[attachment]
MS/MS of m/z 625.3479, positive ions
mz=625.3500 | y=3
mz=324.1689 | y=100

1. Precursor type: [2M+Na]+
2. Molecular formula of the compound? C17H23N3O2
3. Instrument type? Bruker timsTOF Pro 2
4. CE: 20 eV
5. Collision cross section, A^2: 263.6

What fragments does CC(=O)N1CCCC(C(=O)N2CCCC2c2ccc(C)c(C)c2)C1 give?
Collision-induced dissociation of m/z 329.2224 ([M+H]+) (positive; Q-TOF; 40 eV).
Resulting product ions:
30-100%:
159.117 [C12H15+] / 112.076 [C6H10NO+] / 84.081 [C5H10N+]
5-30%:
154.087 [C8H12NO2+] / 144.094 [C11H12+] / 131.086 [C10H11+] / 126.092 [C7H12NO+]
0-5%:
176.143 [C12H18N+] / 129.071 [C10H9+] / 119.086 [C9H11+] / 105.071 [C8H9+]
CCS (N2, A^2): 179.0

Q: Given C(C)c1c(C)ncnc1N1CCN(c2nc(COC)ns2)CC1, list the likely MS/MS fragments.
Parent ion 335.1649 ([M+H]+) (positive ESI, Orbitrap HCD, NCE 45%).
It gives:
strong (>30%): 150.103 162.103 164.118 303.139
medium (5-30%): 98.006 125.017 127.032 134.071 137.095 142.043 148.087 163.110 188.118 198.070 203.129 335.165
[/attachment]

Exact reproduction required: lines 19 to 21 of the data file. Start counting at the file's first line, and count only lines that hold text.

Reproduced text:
Q: Given C(C)c1c(C)ncnc1N1CCN(c2nc(COC)ns2)CC1, list the likely MS/MS fragments.
Parent ion 335.1649 ([M+H]+) (positive ESI, Orbitrap HCD, NCE 45%).
It gives: